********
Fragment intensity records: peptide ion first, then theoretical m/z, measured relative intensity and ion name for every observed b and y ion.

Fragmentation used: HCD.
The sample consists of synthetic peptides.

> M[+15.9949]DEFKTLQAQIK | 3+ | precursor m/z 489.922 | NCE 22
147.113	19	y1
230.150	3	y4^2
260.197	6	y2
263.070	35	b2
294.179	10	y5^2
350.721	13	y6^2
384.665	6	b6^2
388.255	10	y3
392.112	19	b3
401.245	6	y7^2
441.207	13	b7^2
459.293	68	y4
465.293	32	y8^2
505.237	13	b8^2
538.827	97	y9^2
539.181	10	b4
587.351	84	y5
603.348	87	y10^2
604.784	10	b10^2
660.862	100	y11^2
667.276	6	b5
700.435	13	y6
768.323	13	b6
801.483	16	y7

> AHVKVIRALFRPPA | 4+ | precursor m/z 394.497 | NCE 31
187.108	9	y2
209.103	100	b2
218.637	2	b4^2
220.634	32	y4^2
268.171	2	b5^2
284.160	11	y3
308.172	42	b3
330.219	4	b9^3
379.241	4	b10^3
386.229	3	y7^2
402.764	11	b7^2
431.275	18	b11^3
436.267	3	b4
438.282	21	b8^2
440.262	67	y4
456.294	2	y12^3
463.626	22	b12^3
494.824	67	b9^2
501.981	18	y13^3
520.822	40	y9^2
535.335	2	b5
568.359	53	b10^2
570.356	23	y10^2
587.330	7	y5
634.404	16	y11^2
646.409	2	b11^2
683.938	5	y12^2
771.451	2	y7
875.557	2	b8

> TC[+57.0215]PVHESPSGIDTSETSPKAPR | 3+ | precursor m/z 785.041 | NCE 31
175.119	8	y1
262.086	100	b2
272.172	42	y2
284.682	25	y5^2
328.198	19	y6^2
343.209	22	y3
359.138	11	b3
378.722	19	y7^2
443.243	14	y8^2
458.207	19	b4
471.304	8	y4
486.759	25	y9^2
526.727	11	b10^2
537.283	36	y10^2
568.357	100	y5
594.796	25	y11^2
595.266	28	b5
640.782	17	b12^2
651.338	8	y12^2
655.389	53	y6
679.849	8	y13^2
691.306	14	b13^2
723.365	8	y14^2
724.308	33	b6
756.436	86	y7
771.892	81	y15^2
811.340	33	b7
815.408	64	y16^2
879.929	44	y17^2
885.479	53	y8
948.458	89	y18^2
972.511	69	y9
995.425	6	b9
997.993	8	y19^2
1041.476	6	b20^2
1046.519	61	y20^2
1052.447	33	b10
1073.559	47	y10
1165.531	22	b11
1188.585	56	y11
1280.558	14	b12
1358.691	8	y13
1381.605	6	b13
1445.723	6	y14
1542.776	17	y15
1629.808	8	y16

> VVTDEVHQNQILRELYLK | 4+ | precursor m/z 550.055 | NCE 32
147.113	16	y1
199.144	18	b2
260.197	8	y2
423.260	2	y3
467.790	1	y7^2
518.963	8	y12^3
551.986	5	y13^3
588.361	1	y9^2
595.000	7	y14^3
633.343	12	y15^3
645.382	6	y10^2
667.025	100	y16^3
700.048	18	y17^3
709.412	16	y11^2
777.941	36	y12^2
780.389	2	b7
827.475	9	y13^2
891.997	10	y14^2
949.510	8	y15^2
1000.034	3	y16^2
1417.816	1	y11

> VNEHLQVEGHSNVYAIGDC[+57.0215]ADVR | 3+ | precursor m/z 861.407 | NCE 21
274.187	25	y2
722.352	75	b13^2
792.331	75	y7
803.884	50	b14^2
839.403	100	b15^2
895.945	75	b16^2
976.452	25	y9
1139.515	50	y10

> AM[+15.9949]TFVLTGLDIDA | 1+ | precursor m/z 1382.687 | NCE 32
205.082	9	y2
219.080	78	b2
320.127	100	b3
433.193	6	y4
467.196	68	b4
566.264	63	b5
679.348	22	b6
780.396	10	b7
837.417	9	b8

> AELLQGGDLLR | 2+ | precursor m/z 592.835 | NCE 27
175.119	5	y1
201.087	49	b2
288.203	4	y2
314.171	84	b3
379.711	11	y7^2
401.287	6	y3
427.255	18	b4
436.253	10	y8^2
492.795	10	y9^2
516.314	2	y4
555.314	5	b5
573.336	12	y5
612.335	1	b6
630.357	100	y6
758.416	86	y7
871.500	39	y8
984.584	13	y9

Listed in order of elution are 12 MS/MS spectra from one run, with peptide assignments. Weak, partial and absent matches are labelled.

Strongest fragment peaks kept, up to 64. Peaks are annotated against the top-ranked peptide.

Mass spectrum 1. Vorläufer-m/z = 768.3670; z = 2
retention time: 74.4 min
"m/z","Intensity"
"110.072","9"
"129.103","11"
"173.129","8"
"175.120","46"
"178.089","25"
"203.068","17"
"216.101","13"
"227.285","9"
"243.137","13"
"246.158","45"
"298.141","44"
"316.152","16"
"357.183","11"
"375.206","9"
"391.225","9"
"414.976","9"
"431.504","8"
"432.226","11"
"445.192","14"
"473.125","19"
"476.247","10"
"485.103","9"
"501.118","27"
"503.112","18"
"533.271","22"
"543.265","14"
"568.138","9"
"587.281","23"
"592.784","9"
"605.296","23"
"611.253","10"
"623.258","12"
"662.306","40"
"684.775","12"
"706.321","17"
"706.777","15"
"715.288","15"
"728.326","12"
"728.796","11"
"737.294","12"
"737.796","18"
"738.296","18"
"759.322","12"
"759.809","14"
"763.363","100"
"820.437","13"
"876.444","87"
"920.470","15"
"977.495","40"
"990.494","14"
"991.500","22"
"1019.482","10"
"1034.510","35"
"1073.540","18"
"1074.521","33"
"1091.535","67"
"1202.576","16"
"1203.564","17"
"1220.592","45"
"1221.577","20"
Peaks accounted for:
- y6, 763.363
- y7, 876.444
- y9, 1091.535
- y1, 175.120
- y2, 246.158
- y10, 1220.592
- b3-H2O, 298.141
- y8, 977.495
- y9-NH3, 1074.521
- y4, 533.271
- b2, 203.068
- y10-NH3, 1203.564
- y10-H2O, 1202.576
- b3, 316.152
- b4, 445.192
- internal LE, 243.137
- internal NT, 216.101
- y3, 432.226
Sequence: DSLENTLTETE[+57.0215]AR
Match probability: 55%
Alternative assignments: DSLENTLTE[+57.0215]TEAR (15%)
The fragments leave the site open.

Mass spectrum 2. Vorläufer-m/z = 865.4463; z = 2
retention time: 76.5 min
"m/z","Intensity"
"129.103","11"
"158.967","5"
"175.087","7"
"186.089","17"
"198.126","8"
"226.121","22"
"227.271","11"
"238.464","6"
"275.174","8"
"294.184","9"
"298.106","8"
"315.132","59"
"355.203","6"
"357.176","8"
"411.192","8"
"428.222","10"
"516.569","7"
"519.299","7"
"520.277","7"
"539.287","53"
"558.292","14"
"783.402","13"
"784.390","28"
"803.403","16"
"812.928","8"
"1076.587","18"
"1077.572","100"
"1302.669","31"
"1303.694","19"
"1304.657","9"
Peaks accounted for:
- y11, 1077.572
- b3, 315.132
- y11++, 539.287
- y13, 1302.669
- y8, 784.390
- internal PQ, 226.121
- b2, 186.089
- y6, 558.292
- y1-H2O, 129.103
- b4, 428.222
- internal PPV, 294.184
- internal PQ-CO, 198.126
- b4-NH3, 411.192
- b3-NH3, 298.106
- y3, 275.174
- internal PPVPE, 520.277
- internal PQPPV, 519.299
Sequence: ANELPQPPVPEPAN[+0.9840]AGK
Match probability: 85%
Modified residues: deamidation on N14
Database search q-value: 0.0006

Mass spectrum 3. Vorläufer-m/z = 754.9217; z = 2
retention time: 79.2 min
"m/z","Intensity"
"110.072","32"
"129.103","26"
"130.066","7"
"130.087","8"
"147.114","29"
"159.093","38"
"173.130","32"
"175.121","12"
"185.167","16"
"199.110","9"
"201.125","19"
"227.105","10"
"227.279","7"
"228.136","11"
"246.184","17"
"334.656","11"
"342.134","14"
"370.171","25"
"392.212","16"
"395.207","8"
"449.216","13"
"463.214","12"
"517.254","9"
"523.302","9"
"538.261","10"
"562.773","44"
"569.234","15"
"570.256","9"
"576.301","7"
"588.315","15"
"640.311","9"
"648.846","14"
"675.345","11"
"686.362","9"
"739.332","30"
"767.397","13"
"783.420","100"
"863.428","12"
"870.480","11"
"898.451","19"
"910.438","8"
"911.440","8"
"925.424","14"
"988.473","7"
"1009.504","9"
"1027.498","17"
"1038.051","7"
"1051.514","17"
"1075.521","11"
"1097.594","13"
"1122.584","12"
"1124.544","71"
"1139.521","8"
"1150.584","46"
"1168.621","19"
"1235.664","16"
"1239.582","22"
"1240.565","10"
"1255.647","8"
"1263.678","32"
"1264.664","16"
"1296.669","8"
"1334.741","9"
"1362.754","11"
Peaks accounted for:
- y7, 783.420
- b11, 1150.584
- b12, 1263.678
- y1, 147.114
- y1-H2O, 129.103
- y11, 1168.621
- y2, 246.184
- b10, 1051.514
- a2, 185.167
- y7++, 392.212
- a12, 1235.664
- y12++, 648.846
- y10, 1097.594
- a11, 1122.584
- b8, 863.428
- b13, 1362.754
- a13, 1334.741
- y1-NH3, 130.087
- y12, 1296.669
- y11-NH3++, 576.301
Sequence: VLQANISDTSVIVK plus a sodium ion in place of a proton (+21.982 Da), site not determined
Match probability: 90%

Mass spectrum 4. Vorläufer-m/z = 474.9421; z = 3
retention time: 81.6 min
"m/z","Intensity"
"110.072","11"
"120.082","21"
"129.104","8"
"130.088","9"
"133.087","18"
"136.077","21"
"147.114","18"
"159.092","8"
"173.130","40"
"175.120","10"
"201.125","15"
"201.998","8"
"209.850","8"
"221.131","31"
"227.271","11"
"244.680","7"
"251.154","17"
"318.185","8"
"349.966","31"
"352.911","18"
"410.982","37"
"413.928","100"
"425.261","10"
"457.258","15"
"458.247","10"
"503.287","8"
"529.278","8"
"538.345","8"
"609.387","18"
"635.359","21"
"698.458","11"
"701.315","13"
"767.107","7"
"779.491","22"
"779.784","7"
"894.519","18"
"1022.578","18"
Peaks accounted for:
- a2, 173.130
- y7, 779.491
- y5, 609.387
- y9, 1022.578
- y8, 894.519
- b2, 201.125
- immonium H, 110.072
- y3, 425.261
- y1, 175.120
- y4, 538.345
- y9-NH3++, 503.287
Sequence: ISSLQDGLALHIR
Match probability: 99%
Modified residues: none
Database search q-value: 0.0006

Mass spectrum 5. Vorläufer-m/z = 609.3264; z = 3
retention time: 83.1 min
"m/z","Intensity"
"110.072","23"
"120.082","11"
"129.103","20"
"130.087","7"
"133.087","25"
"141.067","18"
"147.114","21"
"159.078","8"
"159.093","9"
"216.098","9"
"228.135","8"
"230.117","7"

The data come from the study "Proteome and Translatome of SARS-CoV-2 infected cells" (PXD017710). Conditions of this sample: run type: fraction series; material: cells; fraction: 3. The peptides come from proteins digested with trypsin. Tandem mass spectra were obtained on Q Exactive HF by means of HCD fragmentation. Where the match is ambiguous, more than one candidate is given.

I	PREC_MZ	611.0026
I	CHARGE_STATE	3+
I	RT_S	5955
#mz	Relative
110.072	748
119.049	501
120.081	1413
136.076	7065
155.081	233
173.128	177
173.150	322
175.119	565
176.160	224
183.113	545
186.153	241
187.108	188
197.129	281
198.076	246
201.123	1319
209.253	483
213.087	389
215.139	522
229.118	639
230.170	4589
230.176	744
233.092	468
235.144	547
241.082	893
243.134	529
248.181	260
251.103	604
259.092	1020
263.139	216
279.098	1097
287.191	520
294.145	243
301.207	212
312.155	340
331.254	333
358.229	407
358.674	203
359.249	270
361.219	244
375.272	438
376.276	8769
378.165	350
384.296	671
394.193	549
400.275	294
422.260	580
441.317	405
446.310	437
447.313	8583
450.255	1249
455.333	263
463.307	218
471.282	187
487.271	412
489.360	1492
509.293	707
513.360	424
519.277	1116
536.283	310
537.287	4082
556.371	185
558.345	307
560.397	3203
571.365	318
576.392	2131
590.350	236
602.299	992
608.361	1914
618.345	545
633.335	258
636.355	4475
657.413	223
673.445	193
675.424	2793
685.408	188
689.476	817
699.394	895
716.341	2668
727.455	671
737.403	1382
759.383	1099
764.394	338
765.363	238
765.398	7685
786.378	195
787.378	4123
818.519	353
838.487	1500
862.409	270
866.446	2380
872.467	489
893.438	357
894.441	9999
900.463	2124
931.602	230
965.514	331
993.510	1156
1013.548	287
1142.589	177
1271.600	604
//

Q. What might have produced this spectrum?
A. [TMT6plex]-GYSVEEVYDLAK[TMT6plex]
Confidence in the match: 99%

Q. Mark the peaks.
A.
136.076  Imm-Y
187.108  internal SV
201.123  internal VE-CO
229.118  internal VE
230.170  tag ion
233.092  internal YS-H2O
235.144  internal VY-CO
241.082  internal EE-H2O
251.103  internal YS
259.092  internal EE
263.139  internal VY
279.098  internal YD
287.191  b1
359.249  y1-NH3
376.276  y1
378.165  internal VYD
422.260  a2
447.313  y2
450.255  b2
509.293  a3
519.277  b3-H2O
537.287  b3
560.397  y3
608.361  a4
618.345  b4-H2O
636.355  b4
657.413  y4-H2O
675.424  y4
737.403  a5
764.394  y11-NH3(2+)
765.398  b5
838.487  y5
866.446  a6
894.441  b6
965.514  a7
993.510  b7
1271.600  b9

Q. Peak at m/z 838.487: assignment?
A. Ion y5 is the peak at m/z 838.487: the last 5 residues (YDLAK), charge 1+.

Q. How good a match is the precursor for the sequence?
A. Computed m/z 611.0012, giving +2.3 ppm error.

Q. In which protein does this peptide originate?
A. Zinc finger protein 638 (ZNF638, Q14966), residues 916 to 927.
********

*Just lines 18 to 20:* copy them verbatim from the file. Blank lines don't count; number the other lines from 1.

505.237	13	b8^2
538.827	97	y9^2
539.181	10	b4